Self peptides bound by HLA class I molecules are derived from highly conserved regions of a set of evolutionarily conserved proteins

Immunogenetics. 1995;41(5):257-62. doi: 10.1007/BF00172149.


An evolutionary analysis of self peptides reported to be bound by HLA class I molecules showed that these peptides are largely derived from proteins that have been highly conserved in the history of mammals. These proteins also often have universal tissue expression and have a higher than average frequency of highly hydrophilic residues. The peptides themselves are generally still more highly conserved than the source proteins and have a higher frequency of highly hydrophobic residues, evidently often being derived from conserved hydrophobic cores of the source proteins. These results suggest that the mechanism by which peptides are derived for MHC presentation may preferentially select peptides from conserved protein regions. In the case of parasite-derived peptides, such a mechanism would be adaptive in that it would reduce the likelihood of escape mutants.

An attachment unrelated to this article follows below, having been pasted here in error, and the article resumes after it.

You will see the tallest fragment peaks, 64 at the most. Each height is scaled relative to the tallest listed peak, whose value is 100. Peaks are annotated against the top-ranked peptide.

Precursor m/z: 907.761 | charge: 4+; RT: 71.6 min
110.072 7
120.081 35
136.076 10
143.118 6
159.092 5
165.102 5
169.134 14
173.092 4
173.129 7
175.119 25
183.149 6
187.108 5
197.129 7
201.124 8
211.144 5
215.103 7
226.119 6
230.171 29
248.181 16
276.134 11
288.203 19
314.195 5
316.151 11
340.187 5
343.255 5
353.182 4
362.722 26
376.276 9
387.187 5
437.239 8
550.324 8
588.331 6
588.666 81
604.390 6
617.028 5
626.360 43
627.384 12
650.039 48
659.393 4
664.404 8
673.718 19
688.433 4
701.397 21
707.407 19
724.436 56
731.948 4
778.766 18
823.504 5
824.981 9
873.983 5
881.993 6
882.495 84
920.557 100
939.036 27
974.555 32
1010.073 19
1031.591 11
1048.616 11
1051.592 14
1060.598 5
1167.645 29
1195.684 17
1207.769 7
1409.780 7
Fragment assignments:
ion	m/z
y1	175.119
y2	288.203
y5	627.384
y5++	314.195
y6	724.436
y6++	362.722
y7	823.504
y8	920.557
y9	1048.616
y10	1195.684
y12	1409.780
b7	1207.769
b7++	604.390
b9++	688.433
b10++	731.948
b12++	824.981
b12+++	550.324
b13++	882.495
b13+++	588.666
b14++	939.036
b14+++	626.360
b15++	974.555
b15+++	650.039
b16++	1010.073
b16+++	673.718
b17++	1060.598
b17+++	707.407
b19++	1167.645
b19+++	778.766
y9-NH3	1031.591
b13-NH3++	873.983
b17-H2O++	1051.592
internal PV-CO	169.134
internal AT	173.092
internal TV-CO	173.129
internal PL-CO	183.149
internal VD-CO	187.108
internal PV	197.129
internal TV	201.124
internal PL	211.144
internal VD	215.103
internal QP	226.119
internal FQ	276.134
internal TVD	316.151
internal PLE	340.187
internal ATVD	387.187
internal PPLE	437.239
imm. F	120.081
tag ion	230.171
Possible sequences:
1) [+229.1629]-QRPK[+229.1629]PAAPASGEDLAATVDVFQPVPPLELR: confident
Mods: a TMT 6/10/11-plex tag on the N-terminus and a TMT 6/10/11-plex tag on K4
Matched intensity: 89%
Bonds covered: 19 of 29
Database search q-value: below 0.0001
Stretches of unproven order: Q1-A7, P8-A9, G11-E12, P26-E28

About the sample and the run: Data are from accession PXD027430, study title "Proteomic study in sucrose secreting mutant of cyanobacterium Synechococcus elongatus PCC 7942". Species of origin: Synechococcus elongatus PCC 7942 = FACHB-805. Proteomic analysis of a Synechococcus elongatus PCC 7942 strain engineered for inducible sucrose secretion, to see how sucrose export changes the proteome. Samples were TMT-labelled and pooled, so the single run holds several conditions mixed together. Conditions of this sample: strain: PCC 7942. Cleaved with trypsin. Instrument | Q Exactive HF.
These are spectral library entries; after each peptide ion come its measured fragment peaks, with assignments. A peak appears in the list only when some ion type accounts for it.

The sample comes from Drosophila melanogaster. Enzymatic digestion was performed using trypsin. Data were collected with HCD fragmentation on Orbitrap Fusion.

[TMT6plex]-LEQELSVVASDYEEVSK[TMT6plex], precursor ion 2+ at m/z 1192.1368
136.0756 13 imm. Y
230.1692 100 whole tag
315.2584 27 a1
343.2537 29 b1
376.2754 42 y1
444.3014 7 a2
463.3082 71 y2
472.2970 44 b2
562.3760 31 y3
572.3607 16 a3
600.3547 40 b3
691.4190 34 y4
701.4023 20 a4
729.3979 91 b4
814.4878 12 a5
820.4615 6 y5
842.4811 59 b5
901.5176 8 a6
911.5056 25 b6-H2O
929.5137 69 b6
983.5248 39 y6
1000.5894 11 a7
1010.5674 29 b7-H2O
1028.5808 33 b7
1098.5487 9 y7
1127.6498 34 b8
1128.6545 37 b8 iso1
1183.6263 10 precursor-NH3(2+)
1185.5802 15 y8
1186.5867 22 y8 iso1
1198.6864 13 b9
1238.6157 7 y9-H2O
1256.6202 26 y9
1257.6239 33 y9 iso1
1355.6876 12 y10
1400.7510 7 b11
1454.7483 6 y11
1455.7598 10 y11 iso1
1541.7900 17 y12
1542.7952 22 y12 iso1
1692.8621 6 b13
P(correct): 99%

MeSH terms

  • Animals
  • Biological Evolution
  • Conserved Sequence
  • Epitopes
  • Histocompatibility Antigens Class I / metabolism*
  • Humans
  • Mice
  • Peptide Fragments / chemistry
  • Peptide Fragments / metabolism*
  • Rats
  • T-Lymphocytes, Cytotoxic / immunology


  • Epitopes
  • Histocompatibility Antigens Class I
  • Peptide Fragments